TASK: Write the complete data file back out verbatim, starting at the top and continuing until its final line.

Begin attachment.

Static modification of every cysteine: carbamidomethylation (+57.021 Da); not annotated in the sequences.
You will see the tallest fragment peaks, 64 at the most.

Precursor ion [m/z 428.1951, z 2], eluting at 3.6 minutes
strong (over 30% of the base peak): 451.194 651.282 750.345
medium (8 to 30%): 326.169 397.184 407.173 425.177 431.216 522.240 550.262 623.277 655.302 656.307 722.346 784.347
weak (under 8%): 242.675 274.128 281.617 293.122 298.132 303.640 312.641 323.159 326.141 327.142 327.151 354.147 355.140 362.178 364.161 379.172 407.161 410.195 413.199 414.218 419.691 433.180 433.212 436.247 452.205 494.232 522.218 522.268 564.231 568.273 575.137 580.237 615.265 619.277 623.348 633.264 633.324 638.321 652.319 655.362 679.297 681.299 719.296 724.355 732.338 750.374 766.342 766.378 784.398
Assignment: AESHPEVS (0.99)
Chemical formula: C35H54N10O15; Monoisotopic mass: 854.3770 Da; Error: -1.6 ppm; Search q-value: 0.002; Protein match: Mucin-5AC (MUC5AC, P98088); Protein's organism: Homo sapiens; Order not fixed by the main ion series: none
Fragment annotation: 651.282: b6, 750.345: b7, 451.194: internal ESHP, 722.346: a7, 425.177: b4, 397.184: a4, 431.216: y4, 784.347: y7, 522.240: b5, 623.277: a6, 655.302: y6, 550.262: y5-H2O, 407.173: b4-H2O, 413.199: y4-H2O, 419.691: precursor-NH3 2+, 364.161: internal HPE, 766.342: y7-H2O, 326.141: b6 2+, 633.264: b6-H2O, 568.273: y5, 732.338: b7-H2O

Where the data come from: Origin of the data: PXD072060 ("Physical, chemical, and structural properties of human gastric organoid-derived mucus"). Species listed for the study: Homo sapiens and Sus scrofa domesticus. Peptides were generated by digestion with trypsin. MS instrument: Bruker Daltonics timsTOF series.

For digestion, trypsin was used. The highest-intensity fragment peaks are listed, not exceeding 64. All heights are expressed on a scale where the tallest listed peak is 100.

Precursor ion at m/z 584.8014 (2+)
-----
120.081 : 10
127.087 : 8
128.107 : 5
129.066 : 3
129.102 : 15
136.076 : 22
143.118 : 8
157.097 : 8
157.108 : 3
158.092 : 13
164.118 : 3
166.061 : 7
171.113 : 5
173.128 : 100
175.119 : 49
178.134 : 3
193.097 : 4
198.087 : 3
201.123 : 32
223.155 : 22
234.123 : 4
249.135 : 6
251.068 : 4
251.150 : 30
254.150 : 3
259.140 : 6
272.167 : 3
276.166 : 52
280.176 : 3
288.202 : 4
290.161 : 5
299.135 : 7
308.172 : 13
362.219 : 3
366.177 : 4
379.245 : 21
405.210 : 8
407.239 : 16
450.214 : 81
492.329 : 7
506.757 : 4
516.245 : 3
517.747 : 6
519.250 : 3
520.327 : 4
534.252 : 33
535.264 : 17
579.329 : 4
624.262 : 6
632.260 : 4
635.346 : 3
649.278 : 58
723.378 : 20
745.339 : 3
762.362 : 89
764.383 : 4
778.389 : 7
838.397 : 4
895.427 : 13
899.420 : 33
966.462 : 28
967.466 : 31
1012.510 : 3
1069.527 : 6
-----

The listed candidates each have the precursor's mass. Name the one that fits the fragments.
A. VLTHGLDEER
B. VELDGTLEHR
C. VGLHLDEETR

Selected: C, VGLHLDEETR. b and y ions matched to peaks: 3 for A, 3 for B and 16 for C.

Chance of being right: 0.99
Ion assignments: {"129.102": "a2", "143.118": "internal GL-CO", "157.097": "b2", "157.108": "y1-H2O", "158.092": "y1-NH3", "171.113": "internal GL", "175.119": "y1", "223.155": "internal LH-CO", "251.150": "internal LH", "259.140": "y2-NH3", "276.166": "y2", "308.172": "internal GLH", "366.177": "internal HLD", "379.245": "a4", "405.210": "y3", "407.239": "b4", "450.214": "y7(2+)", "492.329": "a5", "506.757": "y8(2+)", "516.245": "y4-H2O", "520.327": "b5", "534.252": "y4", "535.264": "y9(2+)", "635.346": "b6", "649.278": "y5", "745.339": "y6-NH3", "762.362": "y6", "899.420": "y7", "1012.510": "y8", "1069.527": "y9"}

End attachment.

Static modification of every cysteine: carbamidomethylation (+57.021 Da); not annotated in the sequences.
You will see the tallest fragment peaks, 64 at the most.

Precursor ion [m/z 428.1951, z 2], eluting at 3.6 minutes
strong (over 30% of the base peak): 451.194 651.282 750.345
medium (8 to 30%): 326.169 397.184 407.173 425.177 431.216 522.240 550.262 623.277 655.302 656.307 722.346 784.347
weak (under 8%): 242.675 274.128 281.617 293.122 298.132 303.640 312.641 323.159 326.141 327.142 327.151 354.147 355.140 362.178 364.161 379.172 407.161 410.195 413.199 414.218 419.691 433.180 433.212 436.247 452.205 494.232 522.218 522.268 564.231 568.273 575.137 580.237 615.265 619.277 623.348 633.264 633.324 638.321 652.319 655.362 679.297 681.299 719.296 724.355 732.338 750.374 766.342 766.378 784.398
Assignment: AESHPEVS (0.99)
Chemical formula: C35H54N10O15; Monoisotopic mass: 854.3770 Da; Error: -1.6 ppm; Search q-value: 0.002; Protein match: Mucin-5AC (MUC5AC, P98088); Protein's organism: Homo sapiens; Order not fixed by the main ion series: none
Fragment annotation: 651.282: b6, 750.345: b7, 451.194: internal ESHP, 722.346: a7, 425.177: b4, 397.184: a4, 431.216: y4, 784.347: y7, 522.240: b5, 623.277: a6, 655.302: y6, 550.262: y5-H2O, 407.173: b4-H2O, 413.199: y4-H2O, 419.691: precursor-NH3 2+, 364.161: internal HPE, 766.342: y7-H2O, 326.141: b6 2+, 633.264: b6-H2O, 568.273: y5, 732.338: b7-H2O

Where the data come from: Origin of the data: PXD072060 ("Physical, chemical, and structural properties of human gastric organoid-derived mucus"). Species listed for the study: Homo sapiens and Sus scrofa domesticus. Peptides were generated by digestion with trypsin. MS instrument: Bruker Daltonics timsTOF series.

For digestion, trypsin was used. The highest-intensity fragment peaks are listed, not exceeding 64. All heights are expressed on a scale where the tallest listed peak is 100.

Precursor ion at m/z 584.8014 (2+)
-----
120.081 : 10
127.087 : 8
128.107 : 5
129.066 : 3
129.102 : 15
136.076 : 22
143.118 : 8
157.097 : 8
157.108 : 3
158.092 : 13
164.118 : 3
166.061 : 7
171.113 : 5
173.128 : 100
175.119 : 49
178.134 : 3
193.097 : 4
198.087 : 3
201.123 : 32
223.155 : 22
234.123 : 4
249.135 : 6
251.068 : 4
251.150 : 30
254.150 : 3
259.140 : 6
272.167 : 3
276.166 : 52
280.176 : 3
288.202 : 4
290.161 : 5
299.135 : 7
308.172 : 13
362.219 : 3
366.177 : 4
379.245 : 21
405.210 : 8
407.239 : 16
450.214 : 81
492.329 : 7
506.757 : 4
516.245 : 3
517.747 : 6
519.250 : 3
520.327 : 4
534.252 : 33
535.264 : 17
579.329 : 4
624.262 : 6
632.260 : 4
635.346 : 3
649.278 : 58
723.378 : 20
745.339 : 3
762.362 : 89
764.383 : 4
778.389 : 7
838.397 : 4
895.427 : 13
899.420 : 33
966.462 : 28
967.466 : 31
1012.510 : 3
1069.527 : 6
-----

The listed candidates each have the precursor's mass. Name the one that fits the fragments.
A. VLTHGLDEER
B. VELDGTLEHR
C. VGLHLDEETR

Selected: C, VGLHLDEETR. b and y ions matched to peaks: 3 for A, 3 for B and 16 for C.

Chance of being right: 0.99
Ion assignments: {"129.102": "a2", "143.118": "internal GL-CO", "157.097": "b2", "157.108": "y1-H2O", "158.092": "y1-NH3", "171.113": "internal GL", "175.119": "y1", "223.155": "internal LH-CO", "251.150": "internal LH", "259.140": "y2-NH3", "276.166": "y2", "308.172": "internal GLH", "366.177": "internal HLD", "379.245": "a4", "405.210": "y3", "407.239": "b4", "450.214": "y7(2+)", "492.329": "a5", "506.757": "y8(2+)", "516.245": "y4-H2O", "520.327": "b5", "534.252": "y4", "535.264": "y9(2+)", "635.346": "b6", "649.278": "y5", "745.339": "y6-NH3", "762.362": "y6", "899.420": "y7", "1012.510": "y8", "1069.527": "y9"}